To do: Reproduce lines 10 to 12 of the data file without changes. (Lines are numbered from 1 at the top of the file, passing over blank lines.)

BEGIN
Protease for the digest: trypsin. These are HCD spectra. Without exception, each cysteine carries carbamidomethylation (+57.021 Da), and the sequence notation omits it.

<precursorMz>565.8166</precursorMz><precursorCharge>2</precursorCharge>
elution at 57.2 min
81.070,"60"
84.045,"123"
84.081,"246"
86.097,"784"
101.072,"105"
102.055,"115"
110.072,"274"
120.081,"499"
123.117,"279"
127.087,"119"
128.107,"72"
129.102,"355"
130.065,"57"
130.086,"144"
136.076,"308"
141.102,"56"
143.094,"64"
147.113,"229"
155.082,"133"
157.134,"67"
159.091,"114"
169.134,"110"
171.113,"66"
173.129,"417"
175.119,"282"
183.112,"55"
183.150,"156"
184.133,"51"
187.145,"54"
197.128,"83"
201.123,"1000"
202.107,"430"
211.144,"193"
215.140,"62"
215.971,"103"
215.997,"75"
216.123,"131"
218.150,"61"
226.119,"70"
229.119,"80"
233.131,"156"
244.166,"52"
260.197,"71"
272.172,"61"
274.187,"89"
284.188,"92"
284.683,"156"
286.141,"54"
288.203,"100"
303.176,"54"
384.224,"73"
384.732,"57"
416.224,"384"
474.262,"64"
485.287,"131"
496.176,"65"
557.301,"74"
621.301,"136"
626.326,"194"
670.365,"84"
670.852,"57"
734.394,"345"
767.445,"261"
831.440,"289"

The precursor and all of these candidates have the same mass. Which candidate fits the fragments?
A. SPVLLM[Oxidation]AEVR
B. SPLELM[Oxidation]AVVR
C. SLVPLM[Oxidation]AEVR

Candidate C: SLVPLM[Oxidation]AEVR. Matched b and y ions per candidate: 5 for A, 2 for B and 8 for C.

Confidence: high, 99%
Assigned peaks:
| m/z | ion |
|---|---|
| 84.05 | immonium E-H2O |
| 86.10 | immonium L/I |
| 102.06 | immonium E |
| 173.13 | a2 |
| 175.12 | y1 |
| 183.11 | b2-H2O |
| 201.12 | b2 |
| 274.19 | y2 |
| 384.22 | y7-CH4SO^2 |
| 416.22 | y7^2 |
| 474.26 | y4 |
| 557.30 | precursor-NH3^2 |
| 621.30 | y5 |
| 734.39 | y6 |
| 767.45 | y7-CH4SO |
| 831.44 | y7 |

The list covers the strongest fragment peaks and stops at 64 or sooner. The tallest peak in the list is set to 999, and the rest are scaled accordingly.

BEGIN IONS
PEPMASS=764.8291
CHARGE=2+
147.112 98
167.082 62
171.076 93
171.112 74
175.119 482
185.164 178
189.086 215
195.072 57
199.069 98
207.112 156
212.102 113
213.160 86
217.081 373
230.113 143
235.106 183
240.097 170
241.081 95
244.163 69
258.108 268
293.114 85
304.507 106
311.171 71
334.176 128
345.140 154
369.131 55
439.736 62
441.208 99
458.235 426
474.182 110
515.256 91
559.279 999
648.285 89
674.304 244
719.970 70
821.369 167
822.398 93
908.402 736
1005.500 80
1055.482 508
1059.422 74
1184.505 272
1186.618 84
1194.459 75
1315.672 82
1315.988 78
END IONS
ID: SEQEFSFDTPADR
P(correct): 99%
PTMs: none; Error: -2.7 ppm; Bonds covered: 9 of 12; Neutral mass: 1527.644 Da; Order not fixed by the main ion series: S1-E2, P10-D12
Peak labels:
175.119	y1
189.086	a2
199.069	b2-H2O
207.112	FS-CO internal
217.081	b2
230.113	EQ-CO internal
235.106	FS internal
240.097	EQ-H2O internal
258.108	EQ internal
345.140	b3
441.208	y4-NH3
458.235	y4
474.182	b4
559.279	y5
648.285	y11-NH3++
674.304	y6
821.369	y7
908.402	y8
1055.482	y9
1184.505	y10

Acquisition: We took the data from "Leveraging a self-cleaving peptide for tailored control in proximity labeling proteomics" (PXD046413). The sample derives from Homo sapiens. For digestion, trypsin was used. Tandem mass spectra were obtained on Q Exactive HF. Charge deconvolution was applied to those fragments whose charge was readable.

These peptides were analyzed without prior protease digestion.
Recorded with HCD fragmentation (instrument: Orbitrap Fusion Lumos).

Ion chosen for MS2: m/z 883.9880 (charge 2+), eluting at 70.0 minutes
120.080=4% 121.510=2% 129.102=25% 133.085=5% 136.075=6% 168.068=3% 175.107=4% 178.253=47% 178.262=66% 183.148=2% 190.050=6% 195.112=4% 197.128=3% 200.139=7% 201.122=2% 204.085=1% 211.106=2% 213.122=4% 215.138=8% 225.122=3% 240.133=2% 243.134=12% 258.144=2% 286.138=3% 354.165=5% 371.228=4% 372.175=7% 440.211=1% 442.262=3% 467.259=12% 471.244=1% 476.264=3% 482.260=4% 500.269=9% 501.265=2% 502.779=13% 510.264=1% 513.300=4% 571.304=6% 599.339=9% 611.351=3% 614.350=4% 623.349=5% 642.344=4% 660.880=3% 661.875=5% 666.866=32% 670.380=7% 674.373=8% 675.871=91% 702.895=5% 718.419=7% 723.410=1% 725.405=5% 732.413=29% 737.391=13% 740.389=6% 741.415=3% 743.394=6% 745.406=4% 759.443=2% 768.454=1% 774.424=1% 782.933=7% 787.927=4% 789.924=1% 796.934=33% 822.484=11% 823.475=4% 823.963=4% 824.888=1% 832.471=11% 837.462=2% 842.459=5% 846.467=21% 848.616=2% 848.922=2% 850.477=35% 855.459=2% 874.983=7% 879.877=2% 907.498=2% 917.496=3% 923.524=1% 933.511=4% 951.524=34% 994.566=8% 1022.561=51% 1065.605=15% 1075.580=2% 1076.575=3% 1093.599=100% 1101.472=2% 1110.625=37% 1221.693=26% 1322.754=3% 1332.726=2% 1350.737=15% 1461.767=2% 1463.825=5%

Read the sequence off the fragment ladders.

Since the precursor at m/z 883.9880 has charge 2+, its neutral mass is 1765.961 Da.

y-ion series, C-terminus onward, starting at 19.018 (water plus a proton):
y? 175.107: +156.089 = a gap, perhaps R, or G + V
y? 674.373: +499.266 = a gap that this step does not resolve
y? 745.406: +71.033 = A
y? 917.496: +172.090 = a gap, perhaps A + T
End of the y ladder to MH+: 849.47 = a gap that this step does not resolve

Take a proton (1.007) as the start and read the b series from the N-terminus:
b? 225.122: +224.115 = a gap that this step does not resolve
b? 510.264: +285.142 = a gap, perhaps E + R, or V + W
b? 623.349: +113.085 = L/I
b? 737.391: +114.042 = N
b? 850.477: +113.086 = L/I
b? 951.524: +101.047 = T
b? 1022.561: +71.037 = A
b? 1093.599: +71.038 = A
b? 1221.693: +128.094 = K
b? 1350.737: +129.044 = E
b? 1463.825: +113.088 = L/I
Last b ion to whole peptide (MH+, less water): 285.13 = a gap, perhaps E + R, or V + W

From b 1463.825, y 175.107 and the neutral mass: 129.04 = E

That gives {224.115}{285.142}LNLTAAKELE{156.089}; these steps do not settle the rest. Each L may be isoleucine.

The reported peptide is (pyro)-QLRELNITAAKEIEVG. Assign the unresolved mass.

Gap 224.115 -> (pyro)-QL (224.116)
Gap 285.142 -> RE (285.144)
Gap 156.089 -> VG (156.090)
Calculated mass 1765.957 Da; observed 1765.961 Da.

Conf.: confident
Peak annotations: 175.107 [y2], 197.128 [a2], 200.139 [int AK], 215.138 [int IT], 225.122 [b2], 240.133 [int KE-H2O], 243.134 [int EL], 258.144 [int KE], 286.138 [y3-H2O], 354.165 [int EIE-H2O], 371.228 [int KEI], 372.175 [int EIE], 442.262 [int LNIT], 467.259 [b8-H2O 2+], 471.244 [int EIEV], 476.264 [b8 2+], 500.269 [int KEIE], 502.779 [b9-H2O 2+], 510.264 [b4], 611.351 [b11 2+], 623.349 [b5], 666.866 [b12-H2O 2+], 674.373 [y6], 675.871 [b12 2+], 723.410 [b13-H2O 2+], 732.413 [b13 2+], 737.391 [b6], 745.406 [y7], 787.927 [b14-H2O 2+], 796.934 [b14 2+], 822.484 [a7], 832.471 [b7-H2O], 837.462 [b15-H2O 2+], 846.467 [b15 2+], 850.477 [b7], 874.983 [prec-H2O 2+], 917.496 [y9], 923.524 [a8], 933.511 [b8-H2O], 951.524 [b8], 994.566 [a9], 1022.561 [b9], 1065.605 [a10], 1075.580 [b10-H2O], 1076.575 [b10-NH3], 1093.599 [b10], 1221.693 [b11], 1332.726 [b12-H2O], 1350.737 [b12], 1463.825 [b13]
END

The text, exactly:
110.072,"274"
120.081,"499"
123.117,"279"